Nothing in the truncated pentameter of Sonny Lanegan‘s name suggests industrial rock of the ilk favoured by kohl-eyed boys in zips and combovers.
Dreadnought-plucking folk crooners with glossy pelts and Mormon dentistry haunting the manicured acacia groves of Laurel Canyon spring more readily to mind, yet the real Sonny Lanegan’s music and schtick belong lower down in the grubbier dives of Sunset Strip, if not further east in some faceless Newark warehouse complex. To narrow the address down more accurately would involve some TARDIS work, perhaps to somewhere in the general region of 1990.
Lanegan’s Coma EP is not all evocative of Nine Inch Nails, Marylin Manson, Garys Clail and Numan or Zodiac Mindwarp, but it comes within a Dave Gahan eyelash-width of it. Nevertheless, the EP is rich and immersive, if desperately pleading for live drums (or at least a more robust soundbank of beats and whatnots). It’s a lot of sound for one man to make, and makes a damned good fist of maintaining a focal point of groove throughout a series of songs which certainly don’t lack in dynamics or detail.
There is the nagging concern though, that what sounded grandiose and majestic in the 48-track constrictions of pre-millenium studio mixing does, in 2016, sometimes sound a little like indulgent laptop-bothering. And frankly, there’s almost certainly a ‘distopian angst of a hopeless post-enviro tribal streetgang meaningless sex and pharmaceuticals just hug me please’ Logic filter to do it all for you now (and you don’t even need to own a soldering iron). Grainy nihilist post-industrial groove vignettes ain’t what they used to be, daddio.
Opening track ‘And No One Ever Gave a Fuck’ pleases most on its outro, a rhythmic minute or so of simple keyboard melody playing over the metalcore staple of reverse-tracked percussion. After the preceding kitchen sink’s worth of processed vocals and square-waved riffs, it’s a pleasant mood change hinting at a more imaginative musician than Coma suggests for the larger part of its industrial-by-numbers length.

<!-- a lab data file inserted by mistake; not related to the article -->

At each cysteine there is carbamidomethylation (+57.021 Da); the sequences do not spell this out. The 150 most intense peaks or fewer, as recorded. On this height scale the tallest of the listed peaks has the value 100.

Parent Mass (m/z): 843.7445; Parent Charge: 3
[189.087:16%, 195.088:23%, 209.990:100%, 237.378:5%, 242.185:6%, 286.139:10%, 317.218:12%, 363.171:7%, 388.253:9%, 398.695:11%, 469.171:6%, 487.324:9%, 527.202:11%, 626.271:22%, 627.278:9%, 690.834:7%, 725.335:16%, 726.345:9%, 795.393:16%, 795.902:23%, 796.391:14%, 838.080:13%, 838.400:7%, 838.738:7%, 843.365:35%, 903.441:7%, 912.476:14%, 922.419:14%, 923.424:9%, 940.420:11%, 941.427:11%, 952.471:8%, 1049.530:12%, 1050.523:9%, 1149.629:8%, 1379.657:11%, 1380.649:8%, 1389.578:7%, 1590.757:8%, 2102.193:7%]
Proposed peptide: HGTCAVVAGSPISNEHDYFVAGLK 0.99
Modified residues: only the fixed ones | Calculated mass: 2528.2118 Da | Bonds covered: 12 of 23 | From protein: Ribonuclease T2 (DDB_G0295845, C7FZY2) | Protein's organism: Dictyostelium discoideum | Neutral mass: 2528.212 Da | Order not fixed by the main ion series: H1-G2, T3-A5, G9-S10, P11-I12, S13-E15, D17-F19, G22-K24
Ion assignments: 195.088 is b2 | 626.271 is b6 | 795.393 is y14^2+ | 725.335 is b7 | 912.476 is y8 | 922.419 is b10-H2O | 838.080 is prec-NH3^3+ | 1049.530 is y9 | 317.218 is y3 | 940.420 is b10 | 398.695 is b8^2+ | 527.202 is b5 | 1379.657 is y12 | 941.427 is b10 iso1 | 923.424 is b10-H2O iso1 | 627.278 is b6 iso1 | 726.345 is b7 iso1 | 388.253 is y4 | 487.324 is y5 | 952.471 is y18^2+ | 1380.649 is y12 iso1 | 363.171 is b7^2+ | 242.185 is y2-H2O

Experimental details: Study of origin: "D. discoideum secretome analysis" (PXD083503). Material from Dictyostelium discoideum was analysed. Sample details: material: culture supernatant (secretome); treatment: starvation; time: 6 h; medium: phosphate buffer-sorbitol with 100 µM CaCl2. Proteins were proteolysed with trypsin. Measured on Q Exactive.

‘Down and Dirty’ comes as something of a letdown, combining shock-rock with tech-house in a combo which sounded dated and forced even when Marylin Manson was peddling it to Midwest pre-teens in the MTV era. There is more juice to the succeeding track ‘Loaded and Crooked’, with it’s repeated line ‘Scary thoughts in the dark’ signposting the general vibe of entry-level gothic introspection on the release (albeit set against some double time riff and shred liable to induce a certain stompy energy in the listener).
The cheekily-titled ‘Love Will Never Die if you Spice it Up With Narcotics’ boasts some very compelling song dynamics once past the cheesy ‘community-college-professor-explains-drugs vocal samples and into the deliberately off-key lairy chorus which is pleasantly reminiscent of Angel Dust era Faith No More. There is something of that same aspect to the chorus of ‘Foreplay’, as well as to the song’s key-swells and overdriven solos. The piledriver whomp of a compressed 4/4 beat though, whilst suggestive of the track’s title, overwhelms the composition somewhat.
Best until last, ‘What If’ showcases Lanegan’s undeniable talent for song dynamics, plotting a palpable groove through a soundscape of toplines and heavily processed beats which would, in less capable hands, disintegrate into a mush of competing frequencies.
In concept and atmosphere Coma achieves little that is particularly original or untravelled, but then, little does in the post-Napster musical landscape. If certain pre-chorus keychanges or chops veer more towards Blink 182 than Front 242, that may well be a fair price to pay for what is an uncommonly ambitious release from a musician who may well develop his knack for compelling pace-changes, driving grooves and distinct (albeit well-worn) atmospherics. With a dash of compositional confidence and a more original soundbank, Sonny Lanegan may become a name to watch on future releases.
Unless he discovers Ministry in the interim, in which case, all is lost.Sonny Lanegan, Soundcloud